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Maria Alejandra Idarraga, Juan Sebastian Guerrero, Frank Miralles, Sarah Rock, Samantha Mosle, Anat Galor, Naresh Kumar; Short-term exposure to indoor environment and the severity of dry eye symptoms. Invest. Ophthalmol. Vis. Sci. 2020;61(7):395.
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Dry eye (DE) symptoms are a common ocular complain and a significant source of morbidity, despite medical treatment. While current literature shows the adverse effects of chronic exposure to air pollutants on the ocular surface, there is insufficient data on the effects of short-term exposure to indoor environments on DE symptoms. We hypothesize that older buildings are likely to have elevated concentrations of air pollutants and bioaerosols and that short-term exposure to these can worsen DE symptoms.
We used a prospective experimental research design, in which an older building (Calder Library) served as an experimental site, and a newer Leadership in Energy and Environmental Design certified building (Clinical Research Center) served as the control site. Indoor air quality was monitored inside these buildings. 194 randomly selected individuals, >18 y, were interviewed on departure from the buildings and their responses were recorded using an automated data collection system. Self-reported DE symptoms were modelled with respect to experimental and control conditions adjusting for potential confounders. Given the use of deidentified data, the study was IRB exempt.
The experimental site had 2x higher concentration of airborne particulate matter (24,436 vs 12,213 µm/ft3) and microbial colonies (1,066 vs 400/m3), as compared to the control site. DE symptoms were reported by 37% vs 28% of individuals, respectively. In the univariate analysis, subjects exiting the experimental building were 2.21 times more likely to report worsening of their DE symptoms (95% CI = 1.08 to 4.55; p < 0.001). When adjusting for confounders, including a history of eye allergy and time in building, subjects from the experimental building were 13.48 times more likely to report worsening of their DE symptoms (95 CI=3.08 - 59.06; p <0.001). The majority of individuals were <25 y (37%) and female (56%).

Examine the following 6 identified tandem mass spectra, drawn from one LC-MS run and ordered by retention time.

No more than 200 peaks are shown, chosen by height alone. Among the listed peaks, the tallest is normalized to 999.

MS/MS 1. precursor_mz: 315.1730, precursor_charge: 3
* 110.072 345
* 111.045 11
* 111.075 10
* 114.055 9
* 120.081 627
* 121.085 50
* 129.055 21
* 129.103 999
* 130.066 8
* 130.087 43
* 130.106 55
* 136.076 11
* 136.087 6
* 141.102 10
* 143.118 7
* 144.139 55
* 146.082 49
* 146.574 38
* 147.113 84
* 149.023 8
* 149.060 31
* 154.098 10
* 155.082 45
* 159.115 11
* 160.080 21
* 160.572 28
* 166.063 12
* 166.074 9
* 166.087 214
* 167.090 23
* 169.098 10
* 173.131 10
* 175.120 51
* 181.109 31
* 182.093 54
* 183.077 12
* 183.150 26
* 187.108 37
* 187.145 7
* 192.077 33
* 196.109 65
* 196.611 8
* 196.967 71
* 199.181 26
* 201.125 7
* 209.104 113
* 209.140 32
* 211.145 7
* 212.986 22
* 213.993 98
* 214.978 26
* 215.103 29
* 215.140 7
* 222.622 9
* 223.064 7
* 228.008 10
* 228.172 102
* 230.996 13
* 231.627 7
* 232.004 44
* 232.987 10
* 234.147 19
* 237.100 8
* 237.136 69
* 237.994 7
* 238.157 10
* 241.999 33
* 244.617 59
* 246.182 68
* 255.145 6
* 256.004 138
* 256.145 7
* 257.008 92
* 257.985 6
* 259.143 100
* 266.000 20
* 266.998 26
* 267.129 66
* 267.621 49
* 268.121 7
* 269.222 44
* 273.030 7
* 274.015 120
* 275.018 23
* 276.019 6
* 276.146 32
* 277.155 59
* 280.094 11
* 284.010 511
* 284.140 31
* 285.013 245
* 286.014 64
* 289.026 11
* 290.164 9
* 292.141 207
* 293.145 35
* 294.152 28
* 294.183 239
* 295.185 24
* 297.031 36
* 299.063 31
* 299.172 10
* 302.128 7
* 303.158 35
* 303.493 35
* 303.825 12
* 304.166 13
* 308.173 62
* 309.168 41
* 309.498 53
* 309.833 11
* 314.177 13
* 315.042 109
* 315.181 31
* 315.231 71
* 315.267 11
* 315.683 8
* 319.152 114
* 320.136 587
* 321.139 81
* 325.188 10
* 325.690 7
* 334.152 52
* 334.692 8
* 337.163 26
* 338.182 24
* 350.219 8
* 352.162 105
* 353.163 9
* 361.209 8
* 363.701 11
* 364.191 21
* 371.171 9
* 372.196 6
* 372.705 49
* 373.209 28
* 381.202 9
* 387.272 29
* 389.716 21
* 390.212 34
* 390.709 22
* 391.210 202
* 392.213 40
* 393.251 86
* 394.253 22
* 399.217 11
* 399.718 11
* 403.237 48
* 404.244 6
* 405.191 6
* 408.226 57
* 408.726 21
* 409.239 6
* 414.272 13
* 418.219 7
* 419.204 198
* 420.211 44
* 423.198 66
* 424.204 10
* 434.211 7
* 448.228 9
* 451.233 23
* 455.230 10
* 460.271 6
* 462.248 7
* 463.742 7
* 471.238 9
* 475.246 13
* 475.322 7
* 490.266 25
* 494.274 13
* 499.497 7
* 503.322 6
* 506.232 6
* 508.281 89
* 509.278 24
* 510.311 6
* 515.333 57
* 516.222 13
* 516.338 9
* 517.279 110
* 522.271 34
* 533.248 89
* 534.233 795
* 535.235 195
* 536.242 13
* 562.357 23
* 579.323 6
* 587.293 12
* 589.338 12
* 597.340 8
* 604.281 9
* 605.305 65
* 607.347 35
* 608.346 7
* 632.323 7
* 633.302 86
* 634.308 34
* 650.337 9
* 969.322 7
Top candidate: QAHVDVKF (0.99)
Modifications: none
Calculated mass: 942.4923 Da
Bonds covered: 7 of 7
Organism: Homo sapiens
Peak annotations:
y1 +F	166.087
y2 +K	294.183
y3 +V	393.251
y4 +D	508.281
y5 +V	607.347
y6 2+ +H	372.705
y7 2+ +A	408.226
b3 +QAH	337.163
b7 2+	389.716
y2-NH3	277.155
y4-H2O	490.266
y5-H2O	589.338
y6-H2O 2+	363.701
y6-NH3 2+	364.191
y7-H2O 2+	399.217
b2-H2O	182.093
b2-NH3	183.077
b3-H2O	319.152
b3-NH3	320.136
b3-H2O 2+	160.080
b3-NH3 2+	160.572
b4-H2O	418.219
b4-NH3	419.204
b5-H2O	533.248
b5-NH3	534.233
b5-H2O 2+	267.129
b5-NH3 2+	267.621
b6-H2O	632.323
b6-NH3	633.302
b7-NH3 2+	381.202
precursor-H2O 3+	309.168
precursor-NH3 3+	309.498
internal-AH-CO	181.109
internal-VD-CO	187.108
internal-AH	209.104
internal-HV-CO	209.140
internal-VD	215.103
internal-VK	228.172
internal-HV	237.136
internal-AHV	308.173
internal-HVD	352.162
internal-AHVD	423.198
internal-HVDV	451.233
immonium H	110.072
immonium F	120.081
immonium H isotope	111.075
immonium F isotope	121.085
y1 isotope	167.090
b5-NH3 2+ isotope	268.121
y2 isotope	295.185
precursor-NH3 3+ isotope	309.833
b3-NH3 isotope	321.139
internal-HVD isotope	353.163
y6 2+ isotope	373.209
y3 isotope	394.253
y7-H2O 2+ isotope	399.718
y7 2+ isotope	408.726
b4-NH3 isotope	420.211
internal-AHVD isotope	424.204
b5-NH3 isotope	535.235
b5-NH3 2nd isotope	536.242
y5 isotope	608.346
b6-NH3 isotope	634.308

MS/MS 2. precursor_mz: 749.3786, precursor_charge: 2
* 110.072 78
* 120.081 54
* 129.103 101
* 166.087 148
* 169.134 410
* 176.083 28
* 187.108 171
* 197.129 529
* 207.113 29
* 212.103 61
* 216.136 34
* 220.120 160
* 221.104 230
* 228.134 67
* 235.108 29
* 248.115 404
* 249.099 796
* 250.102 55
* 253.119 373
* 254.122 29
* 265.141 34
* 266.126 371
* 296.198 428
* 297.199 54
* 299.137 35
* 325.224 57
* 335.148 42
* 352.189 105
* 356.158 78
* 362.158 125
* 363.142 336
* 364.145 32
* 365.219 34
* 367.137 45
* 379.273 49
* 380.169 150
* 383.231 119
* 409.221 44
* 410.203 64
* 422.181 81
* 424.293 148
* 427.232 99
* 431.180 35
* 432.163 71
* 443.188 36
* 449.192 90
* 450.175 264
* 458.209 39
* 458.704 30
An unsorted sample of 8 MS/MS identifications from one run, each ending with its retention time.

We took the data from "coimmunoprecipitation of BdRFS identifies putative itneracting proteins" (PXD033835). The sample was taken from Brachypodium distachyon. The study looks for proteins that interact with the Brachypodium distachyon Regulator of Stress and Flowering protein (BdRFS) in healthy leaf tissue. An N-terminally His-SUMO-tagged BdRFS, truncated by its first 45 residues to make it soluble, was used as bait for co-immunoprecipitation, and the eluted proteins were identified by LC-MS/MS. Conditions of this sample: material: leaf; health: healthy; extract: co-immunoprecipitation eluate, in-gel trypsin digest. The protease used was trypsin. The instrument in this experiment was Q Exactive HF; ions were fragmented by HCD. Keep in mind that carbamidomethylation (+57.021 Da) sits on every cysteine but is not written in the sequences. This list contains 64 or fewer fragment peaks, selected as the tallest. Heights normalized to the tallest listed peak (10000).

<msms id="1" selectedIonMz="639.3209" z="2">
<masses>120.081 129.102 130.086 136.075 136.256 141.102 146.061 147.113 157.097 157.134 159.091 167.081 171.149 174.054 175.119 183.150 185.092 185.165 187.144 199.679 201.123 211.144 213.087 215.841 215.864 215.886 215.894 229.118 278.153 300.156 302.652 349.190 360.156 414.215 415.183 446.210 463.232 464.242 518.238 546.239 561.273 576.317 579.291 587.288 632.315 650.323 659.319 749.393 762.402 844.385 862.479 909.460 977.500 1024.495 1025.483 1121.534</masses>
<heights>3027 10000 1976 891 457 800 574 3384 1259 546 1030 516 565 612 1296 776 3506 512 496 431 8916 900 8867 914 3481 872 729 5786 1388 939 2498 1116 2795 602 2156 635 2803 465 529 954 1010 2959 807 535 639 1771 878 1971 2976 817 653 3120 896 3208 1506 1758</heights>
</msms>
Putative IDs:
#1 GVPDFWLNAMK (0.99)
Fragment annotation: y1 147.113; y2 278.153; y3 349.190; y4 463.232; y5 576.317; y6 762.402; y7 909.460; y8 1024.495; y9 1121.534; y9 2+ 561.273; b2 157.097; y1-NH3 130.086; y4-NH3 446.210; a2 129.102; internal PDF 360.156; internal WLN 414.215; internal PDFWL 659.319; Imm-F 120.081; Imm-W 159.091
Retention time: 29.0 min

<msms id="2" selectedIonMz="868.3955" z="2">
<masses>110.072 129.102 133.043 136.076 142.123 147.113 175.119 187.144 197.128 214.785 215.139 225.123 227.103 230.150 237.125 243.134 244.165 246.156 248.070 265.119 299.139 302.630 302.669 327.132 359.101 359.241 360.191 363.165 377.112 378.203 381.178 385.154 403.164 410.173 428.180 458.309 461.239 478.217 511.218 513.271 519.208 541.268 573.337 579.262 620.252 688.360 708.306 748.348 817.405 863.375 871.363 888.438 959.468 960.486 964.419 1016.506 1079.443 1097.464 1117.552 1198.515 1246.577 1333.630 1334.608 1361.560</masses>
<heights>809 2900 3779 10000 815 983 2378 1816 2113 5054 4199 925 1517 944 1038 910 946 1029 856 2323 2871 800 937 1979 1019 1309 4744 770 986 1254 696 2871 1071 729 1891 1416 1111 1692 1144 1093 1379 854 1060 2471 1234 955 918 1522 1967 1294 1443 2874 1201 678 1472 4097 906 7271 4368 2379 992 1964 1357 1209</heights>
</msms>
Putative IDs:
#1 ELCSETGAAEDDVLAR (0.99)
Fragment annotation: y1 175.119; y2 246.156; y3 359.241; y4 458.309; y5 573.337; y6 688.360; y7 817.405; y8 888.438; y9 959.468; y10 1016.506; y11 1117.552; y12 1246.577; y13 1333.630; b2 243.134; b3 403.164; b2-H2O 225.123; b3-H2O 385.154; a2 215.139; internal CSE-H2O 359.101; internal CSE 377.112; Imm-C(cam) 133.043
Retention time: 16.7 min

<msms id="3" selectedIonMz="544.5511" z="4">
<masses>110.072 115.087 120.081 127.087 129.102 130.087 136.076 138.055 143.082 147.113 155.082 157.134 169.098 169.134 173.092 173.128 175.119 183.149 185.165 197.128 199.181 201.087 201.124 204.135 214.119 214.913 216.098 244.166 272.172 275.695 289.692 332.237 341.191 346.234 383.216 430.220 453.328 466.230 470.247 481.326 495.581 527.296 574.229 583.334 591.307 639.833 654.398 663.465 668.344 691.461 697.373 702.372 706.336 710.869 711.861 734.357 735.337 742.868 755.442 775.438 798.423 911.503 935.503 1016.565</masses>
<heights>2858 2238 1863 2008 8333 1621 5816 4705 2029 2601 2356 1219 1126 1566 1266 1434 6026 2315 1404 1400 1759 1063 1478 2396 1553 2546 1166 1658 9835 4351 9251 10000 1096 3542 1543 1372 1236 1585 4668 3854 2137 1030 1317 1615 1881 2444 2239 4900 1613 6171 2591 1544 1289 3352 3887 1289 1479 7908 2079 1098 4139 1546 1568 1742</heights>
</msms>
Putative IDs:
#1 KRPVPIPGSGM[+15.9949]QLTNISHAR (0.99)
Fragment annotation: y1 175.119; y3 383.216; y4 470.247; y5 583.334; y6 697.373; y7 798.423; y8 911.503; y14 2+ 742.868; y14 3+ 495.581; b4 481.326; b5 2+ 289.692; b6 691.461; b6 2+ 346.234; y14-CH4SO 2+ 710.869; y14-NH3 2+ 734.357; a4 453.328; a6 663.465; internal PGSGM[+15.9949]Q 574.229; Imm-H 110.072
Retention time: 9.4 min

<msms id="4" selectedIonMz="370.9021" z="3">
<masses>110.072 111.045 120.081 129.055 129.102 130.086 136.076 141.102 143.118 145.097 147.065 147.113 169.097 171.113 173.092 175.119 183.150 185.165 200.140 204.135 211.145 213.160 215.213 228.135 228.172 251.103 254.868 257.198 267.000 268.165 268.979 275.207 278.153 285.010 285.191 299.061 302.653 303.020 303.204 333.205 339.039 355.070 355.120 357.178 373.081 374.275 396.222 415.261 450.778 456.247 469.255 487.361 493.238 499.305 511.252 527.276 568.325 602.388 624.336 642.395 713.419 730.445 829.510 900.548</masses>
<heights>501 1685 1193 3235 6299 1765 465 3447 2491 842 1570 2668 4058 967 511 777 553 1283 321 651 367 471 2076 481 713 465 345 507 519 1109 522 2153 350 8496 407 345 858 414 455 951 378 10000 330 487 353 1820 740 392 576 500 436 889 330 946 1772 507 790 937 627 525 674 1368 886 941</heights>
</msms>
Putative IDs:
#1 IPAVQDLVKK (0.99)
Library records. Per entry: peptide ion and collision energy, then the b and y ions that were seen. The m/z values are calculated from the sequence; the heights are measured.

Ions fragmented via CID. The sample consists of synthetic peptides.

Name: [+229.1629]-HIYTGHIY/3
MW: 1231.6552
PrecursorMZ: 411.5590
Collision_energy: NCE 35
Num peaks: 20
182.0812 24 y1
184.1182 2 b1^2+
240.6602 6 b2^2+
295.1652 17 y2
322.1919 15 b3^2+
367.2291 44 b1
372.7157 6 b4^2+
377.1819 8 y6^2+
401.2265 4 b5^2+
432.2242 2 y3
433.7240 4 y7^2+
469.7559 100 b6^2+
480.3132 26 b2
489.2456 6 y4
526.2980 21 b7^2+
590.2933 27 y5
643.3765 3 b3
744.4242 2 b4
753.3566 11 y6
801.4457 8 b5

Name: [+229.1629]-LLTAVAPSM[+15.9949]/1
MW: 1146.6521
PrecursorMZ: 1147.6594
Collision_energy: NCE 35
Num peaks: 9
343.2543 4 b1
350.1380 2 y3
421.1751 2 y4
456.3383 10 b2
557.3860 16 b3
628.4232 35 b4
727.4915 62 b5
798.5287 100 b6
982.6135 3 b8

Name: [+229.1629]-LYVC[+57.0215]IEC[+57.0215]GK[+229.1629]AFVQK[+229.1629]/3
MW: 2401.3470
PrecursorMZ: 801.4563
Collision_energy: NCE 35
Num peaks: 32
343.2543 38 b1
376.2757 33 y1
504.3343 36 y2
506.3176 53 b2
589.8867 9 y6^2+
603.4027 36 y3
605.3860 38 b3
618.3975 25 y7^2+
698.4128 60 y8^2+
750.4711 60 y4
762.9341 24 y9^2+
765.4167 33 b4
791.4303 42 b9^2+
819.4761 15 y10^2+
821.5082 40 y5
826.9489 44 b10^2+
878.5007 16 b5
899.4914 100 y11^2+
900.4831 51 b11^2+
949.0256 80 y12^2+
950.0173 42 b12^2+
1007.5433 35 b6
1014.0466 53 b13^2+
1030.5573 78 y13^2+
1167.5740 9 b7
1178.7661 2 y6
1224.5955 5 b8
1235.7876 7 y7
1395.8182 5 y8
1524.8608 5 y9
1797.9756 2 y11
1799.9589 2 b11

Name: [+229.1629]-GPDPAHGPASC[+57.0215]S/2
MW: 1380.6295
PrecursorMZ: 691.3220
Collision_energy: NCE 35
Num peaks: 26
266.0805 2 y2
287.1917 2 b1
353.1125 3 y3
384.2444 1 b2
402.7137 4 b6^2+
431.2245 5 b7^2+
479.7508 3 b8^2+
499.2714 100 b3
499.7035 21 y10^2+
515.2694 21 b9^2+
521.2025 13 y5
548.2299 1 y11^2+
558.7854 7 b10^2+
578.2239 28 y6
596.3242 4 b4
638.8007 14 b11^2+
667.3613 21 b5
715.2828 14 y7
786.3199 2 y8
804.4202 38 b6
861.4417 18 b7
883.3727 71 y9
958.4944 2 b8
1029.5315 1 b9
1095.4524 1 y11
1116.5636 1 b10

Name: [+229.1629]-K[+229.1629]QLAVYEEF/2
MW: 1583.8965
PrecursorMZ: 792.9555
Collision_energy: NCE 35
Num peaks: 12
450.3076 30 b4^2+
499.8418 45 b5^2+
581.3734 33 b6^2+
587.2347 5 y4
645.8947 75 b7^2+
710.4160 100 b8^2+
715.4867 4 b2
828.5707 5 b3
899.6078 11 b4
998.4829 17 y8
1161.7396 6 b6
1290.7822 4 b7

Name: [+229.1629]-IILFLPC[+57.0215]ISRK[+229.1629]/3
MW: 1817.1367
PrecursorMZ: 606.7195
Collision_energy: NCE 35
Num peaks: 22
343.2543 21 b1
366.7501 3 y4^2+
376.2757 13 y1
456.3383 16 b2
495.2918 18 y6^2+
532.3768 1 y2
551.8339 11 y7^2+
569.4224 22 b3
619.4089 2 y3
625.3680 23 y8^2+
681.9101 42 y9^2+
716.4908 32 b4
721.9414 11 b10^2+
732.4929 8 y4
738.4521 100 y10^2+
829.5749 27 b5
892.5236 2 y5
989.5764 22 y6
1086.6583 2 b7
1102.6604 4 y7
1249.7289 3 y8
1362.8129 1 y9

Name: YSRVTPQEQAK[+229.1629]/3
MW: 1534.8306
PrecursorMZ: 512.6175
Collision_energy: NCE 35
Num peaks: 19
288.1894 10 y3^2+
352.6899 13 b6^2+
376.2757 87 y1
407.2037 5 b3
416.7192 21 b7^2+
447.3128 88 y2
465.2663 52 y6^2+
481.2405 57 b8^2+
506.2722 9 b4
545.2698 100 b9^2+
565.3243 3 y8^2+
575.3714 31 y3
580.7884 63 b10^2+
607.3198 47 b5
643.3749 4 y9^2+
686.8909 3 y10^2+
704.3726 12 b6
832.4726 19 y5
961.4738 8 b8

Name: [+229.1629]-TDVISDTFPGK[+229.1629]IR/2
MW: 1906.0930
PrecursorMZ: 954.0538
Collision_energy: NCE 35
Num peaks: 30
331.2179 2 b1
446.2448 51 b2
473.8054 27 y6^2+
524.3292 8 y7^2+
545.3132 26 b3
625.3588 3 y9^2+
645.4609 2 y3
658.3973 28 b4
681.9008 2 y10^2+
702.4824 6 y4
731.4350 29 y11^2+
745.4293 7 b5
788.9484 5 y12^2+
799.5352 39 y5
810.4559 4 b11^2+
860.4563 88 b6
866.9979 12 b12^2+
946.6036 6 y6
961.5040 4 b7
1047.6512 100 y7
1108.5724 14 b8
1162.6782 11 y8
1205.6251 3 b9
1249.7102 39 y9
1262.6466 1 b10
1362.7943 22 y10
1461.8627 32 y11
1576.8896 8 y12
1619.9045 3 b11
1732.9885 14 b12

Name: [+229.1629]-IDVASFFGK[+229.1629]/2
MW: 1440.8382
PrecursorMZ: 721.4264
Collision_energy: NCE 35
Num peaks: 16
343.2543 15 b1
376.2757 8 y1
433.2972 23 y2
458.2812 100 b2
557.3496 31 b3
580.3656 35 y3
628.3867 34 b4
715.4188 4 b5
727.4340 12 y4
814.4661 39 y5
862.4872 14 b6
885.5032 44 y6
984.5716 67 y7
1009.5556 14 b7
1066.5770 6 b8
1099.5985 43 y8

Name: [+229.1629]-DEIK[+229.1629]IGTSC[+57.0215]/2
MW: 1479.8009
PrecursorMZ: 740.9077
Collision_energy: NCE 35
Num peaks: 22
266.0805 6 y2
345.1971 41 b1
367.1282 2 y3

Our findings suggest that short-term exposure to indoor environmental conditions, especially air pollution and bioaerosols, have an acutely negative impact on DE symptoms. This warrants a multilateral approach to manage adverse health effects of air pollutants. Further research in larger sample populations with additional clinical evaluations is needed to confirm and expand our findings.
This is a 2020 ARVO Annual Meeting abstract.
Air samples after 48h of incubation
Odds of worsening of DE symptoms with respect to selected covariates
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